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Serena turns back clock with stunning victory over world No.2 Kontaveit

  • Matt Trollope

There was a sense of finality about Serena Williams’ first-round match at the US Open two nights ago.

She had revealed in the weeks prior, in a first-person piece in Vogue, she was “evolving away from tennis”. The US Open was expected to be her last-ever tournament, an expectation solidified when she ruled out a trip to Australian Open 2023 in a more recent interview with TIME magazine.

The atmosphere on Monday night, therefore, was swollen with emotion – mostly joyous, somewhat bittersweet, always electric – as legions of fans processed the fact this could be the last time they ever saw the 23-time Grand Slam champion compete.

But Williams won, beating Danka Kovinic to spark a rapturous reception. Tribute messages, video montages and presentations aside, there was another match to complete.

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That came on Wednesday night, against world No.2 Anett Kontaveit. This Arthur Ashe Stadium appearance was more about the tennis itself, rather than the ceremony surrounding it.

And Serena came to play.

In one of the most extraordinary performances of her career, Williams – less than a month from her 41st birthday, and just 14 days after being bagelled by Emma Raducanu in a Cincinnati first-round loss – out-hit, out-retrieved and out-competed Kontaveit to win 7-6(4) 2-6 6-2 in almost two-and-a-half hours.

She will next play Australia’s Ajla Tomljanovic, who sealed a three-set win just as Williams was storming down the home straight – and whipping the crowd into a frenzy as she did it.

"I'm a pretty good player," she laughed during her on-court interview. "This is what I do best. I love a challenge. I love rising to the challenge.

"I haven't played many matches but I've been practising really well, and my last few matches, it just wasn't coming together.

"The last couple of matches, here in New York, it's really come together.”

Williams’ match-up with Kontaveit was the first time she had faced a top-10 opponent in 19 months. Not since Australian Open 2021, where she faced three in succession – Aryna Sabalenka, Simona Halep and Naomi Osaka – before Osaka ended her run in the semifinals.

But perhaps Williams sensed more vulnerability in Kontaveit, a player whose Grand Slam results do not align with the number next to her name.

Since reaching her only major quarterfinal at AO 2020, the Estonian had passed the third round just once in nine Grand Slam appearances, and at no stage in the past two seasons. In 24 career Grand Slam matches against top-40 opponents, her record was 6-18.

Kontaveit herself claimed underdog status against Williams, saying: “I think it's going to be one of those matches this year that I haven't had too many where I just have no pressure on me.”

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It was an eyebrow-raising statement from the world’s second-ranked player, who had won almost 50 matches in the previous 12 months.

Williams, in that same span, had played just five, and won only two.

That was because injuries, plus a sense of feeling “lost” and uncertain about her playing future, had sidelined her for almost 12 months, before her return to singles action at Wimbledon.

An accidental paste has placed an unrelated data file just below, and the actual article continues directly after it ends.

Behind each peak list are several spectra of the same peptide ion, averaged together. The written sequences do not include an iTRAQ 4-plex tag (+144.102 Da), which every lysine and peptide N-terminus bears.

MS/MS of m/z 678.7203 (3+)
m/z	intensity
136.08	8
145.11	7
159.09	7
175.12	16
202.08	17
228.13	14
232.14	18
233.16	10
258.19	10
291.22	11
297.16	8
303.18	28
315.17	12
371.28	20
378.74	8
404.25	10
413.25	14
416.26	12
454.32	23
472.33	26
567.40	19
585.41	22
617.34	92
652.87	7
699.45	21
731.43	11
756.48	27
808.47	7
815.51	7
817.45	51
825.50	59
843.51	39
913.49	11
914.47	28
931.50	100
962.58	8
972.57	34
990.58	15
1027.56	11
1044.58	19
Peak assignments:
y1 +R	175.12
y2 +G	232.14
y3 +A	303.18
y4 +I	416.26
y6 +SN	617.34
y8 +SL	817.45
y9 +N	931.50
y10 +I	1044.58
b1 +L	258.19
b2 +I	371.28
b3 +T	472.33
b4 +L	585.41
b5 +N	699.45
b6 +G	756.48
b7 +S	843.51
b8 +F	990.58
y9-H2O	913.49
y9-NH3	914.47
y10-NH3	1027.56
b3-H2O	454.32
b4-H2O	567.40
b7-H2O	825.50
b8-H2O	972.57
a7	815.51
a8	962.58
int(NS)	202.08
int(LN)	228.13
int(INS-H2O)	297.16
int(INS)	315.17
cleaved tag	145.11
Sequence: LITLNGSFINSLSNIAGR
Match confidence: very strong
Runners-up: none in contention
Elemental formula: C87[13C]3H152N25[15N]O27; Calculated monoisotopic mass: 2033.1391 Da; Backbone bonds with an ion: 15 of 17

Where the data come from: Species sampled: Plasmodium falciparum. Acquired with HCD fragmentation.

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But as this US Open match unfolded before another record night-time crowd at Flushing Meadows – attendees included Tiger Woods, Gladys Knight, Spike Lee, Zendaya and Seal – it became apparent that Williams still possessed the level to match it with one of the world’s top players.

In the end, staggeringly, her level proved superior.

Fans at Arthur Ashe Stadium celebrate as Serena Williams seals victory over No.2 seed Anett Kontaveit to reach the third round of the US Open. (Getty Images)

Kontaveit is a fearsome ball-striker, but she couldn’t reliably hit through Williams, despite playing a high-quality match with more winners than unforced errors.

Serena simply seemed to like Kontaveit’s ball. 

The American’s impressive movement and consistency allowed her to extend rallies and often swing them in her favour; the two women slugged it out in some glorious exchanges in one of the most compelling matches of the tournament so far.

Complementing the movement and consistency was Williams’ vaunted serve; when ahead 5-4 in the tiebreak, two powerful first serves secured her the first set – the second was an ace.

She would finish the match with a double-digit ace total, a throwback to her halcyon days of dominating the women’s game.

She shrugged off a second-set lapse to return re-energised in the third, and on several occasions brought the sold-out crowd to its feet – especially when she won a wild point to hold for a 5-2 lead.

By this point, she had broken Kontaveit’s spirit, and proved it by breaking the Estonian to love in the final game.

Now she is through to the third round, in a bottom eighth of the draw now completely devoid of seeds. 

Could she go all the way? She is extremely wary of Tomljanovic, while at the same time loving the wave she is riding in New York. 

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“I cannot think that far (ahead). I'm here, like I said. I'm having fun and I'm enjoying it. Honestly, I've had so many tough matches the last I don't know how long, that I just feel like … everyone that I play is just going to be really, really difficult,” Williams said.

“It’s no rush here. I’m loving this crowd… it’s really fantastic.

“There’s still a little left in me. We’ll see.”